No activities have been added for this island yet.

52.919731, -4.127835

About Us

Hi I’m Lisa. Welcome to Islandeering I’m an islandeer, author and marine conservationist and passionate about sharing what I have learnt from my travels around the islands of the British Isles to help you find an adventure. I started the project 12 years ago after I had one of those light bulb moments and realised the pure magic that islands held for me. After meeting so many people on their island travels who shared my passion and told me that I must share my experiences so that others could do the same I set up Islandeering.com, where we are passionate about promoting responsible travel to our great British islands.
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We have a lot of fun here, as we continuously find new islands and meet plenty of great folks along the way. Join our community to get new routes and adventures, latest blogs and news by using the email box below. Tune in also to our Facebook and Instagram pages to see where we are going next.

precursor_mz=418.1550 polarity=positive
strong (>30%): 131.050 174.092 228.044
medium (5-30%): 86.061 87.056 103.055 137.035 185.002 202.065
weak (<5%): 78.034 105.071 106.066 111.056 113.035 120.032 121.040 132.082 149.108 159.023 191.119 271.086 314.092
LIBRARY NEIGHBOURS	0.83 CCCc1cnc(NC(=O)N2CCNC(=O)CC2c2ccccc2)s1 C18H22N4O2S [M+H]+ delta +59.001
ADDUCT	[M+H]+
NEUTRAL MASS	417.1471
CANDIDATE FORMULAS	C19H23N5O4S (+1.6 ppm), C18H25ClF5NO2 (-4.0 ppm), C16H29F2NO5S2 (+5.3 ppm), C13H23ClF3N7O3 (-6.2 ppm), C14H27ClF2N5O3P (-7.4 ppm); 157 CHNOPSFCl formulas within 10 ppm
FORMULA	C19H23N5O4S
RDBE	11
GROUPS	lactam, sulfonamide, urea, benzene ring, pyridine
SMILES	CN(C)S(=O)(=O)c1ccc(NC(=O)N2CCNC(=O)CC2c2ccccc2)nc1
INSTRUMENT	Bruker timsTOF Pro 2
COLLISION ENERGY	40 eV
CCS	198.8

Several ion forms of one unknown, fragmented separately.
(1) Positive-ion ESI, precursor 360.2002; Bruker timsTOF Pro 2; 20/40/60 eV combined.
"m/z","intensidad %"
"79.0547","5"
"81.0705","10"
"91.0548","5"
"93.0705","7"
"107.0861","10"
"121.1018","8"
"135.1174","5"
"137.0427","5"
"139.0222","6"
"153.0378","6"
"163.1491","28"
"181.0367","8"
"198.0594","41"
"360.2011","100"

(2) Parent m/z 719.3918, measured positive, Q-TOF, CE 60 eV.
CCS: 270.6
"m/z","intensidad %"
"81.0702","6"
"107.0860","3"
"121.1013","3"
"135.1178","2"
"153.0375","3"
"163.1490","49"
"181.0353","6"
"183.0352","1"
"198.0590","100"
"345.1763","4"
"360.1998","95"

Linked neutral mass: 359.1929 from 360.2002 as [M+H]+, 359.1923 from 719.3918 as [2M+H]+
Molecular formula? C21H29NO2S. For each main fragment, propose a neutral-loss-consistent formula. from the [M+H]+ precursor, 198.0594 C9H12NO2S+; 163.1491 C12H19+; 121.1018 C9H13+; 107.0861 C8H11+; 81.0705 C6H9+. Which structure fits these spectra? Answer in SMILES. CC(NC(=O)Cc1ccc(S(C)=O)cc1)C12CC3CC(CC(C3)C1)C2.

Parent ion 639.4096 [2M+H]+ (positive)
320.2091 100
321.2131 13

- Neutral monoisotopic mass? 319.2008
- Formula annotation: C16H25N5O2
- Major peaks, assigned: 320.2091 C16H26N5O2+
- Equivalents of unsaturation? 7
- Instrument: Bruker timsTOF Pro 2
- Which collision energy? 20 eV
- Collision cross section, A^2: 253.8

Distance: 2.9 km
Difficulty: 2
Method: Walking
Wow Factor: 9 out of 10

Key Facts

  • Location: North Wales
  • Size: <1 hectare
  • Terrain: Tidal sands, rocky foreshore
  • Access: Tidal crossing
  • Height gain: 16 metres
  • Map: OS Explorer OL18
  • Starting point: Car park for Ffestiniog Railway, Harbour Station, Porthmadog LL49 9NF. Lat/Long 52.924382, -4.126708; GR SH 5712938448
  • Accommodation/food:

    Toilets and refreshments at Spooners grill, café and bar on the Ffestiniog Railway platform. All facilities available in Porthmadog itself.

  • Island Summary:

    Cei Ballast sits in almost compete secrecy in the northern reaches of the River Glaslyn only a hundred metres away from the bustling town of Porthmadog. It is a low-lying, shrub-filled island built only 200 years or so ago from the discarded ballast of ships.

  • Look out for:
    • Epic tidal crossing
    • Deep, warm pools to swim
    • Hunt for rocks from all over the world
    • Local brews at Purple Moose brewery
  • Route description:

    Drop down onto the sands from The Cob, cross a tidal stream, heads into the salt marsh, samphire beds and cockle-filled sands beyond. The walk then follows the rocky foreshore – a colourful mix of chalk, red granite, brick, limestone, industrial slag, flint and the occasional piece of patterned pottery. There is no other foreshore quite like it in Britain.

  • Getting there: